Hi Ruth, I think this article would stand true only in the countryside in Mongolia. Born and raised in the city I certainly don’t believe all Mongolians are comfortable breastfeeding in public. Whilst I agree that majority of people are for breastfeeding not everyone “likes the taste of breastmilk” and definitely no co-worker of mine would ever steal my breastmilk from the fridge had they known it was breastmilk.

  58. CommentsInCultureParent | Why African Babies Don’t Cry   |  Friday, 15 February 2013 at 12:15 pm

    [...] [...]

  59. CommentsKate   |  Saturday, 04 May 2013 at 5:11 am

    Brilliant!!! Love to hear the cultural perspective! Hmmm… might be more willing to let my three year old at it more often! Tandem feeding with her little sister, I go bonkers sometimes!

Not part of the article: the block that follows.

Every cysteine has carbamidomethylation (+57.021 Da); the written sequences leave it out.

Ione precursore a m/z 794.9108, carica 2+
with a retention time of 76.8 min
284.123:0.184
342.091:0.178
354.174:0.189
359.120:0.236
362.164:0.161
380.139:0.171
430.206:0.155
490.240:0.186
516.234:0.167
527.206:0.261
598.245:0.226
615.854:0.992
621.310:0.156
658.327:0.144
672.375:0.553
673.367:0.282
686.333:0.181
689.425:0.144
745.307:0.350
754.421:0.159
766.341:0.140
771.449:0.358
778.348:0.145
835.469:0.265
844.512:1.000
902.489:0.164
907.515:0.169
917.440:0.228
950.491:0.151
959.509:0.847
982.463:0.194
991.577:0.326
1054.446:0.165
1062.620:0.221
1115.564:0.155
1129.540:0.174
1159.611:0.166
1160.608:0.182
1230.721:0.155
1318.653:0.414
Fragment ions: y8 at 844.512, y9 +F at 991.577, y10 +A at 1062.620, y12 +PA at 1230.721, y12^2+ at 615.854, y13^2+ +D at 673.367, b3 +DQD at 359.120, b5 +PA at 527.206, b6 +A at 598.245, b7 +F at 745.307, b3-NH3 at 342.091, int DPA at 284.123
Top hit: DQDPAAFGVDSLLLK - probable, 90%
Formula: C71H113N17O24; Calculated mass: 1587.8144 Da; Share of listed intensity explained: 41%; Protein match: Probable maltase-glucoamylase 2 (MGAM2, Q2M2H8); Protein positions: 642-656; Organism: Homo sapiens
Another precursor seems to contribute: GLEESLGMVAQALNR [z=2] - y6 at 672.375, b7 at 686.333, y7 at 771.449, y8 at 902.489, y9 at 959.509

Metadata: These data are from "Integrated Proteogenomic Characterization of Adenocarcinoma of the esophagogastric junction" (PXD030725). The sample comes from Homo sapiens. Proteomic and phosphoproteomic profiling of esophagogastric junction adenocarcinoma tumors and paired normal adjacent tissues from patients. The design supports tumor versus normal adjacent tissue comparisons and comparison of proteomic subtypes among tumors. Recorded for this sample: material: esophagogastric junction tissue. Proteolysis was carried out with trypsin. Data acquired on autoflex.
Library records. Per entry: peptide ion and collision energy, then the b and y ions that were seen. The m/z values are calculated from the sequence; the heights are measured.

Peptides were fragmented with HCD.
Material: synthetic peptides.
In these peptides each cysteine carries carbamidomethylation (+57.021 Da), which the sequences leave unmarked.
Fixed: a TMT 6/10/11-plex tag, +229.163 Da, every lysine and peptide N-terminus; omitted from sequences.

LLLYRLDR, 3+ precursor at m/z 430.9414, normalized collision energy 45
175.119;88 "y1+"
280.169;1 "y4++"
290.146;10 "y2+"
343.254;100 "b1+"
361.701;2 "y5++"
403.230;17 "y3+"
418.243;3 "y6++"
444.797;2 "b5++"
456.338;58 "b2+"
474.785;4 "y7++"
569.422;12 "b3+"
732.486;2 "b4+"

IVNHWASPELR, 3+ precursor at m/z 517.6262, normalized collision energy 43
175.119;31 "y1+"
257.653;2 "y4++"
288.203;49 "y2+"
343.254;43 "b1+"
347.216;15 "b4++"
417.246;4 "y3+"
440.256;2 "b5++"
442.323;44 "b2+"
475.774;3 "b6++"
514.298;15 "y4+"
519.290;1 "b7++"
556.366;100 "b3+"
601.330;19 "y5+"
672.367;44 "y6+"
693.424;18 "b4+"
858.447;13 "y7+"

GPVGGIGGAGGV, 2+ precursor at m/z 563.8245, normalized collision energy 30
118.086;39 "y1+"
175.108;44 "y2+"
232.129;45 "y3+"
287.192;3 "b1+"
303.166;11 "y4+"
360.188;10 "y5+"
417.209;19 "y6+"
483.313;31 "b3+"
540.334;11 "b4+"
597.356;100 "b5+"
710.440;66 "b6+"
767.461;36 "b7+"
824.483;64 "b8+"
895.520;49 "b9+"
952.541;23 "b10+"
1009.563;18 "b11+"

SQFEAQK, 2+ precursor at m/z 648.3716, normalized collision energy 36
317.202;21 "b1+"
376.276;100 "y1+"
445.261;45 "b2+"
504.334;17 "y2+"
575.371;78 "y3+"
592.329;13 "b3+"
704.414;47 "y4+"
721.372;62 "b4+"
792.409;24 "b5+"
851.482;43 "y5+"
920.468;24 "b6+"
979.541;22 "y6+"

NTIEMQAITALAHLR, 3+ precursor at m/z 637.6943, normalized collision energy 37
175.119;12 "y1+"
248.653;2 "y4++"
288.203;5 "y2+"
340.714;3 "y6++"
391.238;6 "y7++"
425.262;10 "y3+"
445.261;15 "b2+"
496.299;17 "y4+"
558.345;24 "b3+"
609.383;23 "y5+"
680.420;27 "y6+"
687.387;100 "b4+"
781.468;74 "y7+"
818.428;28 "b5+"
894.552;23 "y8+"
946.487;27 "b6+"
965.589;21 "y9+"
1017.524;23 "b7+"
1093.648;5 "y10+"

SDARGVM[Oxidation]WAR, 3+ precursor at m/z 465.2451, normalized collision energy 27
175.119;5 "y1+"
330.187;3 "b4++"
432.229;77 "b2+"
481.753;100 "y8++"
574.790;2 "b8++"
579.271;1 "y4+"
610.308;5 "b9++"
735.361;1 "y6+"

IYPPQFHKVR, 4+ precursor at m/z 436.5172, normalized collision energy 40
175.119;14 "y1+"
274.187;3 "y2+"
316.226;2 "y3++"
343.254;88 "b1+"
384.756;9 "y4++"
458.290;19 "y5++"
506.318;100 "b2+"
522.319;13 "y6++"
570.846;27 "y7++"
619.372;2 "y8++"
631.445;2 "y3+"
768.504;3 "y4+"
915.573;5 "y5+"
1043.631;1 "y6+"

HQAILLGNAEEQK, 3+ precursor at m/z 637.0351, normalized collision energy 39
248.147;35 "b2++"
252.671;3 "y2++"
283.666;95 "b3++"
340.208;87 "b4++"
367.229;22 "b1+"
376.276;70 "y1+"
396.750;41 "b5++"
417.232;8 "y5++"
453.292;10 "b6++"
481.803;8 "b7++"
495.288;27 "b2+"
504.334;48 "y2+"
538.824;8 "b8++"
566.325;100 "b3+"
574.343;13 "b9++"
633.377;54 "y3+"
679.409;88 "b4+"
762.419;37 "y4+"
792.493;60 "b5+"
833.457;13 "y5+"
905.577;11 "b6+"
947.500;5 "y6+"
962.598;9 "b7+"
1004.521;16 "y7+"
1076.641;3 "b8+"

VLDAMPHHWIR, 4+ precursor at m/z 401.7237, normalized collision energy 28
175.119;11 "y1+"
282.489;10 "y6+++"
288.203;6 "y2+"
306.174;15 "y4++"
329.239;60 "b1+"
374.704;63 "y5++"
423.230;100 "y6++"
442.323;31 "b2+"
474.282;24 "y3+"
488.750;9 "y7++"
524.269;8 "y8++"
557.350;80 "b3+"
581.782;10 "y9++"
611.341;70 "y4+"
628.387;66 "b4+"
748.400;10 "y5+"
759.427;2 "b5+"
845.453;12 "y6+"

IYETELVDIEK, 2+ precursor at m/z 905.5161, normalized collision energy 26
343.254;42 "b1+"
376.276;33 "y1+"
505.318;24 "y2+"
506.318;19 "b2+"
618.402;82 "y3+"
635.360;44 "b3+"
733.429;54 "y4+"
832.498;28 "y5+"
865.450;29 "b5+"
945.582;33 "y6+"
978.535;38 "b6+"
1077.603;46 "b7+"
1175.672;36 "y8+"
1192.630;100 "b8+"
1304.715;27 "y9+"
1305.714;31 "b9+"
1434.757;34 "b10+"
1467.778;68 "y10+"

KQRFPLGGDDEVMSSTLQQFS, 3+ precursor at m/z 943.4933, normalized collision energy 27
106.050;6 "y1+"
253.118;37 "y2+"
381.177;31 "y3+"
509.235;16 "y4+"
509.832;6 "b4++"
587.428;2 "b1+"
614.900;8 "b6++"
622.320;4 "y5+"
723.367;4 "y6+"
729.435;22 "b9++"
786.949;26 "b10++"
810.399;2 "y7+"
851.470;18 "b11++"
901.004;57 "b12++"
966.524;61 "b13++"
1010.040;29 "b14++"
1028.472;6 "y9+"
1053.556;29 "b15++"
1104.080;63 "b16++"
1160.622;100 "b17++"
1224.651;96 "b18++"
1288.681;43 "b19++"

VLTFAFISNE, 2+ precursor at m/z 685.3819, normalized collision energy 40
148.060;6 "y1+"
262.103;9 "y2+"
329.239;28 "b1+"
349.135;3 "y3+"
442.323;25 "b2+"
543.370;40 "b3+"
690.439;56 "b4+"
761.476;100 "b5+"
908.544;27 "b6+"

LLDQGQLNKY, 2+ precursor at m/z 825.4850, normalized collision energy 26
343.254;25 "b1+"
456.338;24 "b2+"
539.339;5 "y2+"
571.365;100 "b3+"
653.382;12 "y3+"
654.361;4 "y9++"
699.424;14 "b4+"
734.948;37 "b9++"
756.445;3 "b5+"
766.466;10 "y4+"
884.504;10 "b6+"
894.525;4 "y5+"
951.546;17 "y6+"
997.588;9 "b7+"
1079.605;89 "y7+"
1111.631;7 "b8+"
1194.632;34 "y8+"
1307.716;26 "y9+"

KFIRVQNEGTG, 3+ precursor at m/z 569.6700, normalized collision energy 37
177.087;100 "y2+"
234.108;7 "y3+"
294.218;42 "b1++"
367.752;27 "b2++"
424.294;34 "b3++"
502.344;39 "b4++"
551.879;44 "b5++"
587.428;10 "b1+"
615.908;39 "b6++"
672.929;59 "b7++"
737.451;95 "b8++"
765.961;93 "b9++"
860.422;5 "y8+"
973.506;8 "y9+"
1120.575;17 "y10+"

60. CommentsErotisk Laktation – første introduktion | erotisklaktation   |  Tuesday, 14 May 2013 at 12:06 am

    [...] Der findes kulturer, hvor børn ammes til de ikke vil det længere – se denne artikel: http://www.incultureparent.com/2011/02/breastfeeding-land-genghis-khan [...]

  61. CommentsInCultureParent | Breastfeeding Around the World   |  Monday, 27 May 2013 at 10:03 pm

    [...] in children’s health, well-being and life expectancy. InCultureParent takes a look at the beauty of breastfeeding in pictures, together with facts and attitudes, surrounding breastfeeding [...]

  62. CommentsFriday Favorites: Breastfeeding Articles | "Just" a Mom   |  Friday, 09 August 2013 at 10:36 am

    […] Breastfeeding in the Land of Genghis Khan InCulture Parent […]

  63. CommentsJenny   |  Sunday, 08 September 2013 at 8:48 pm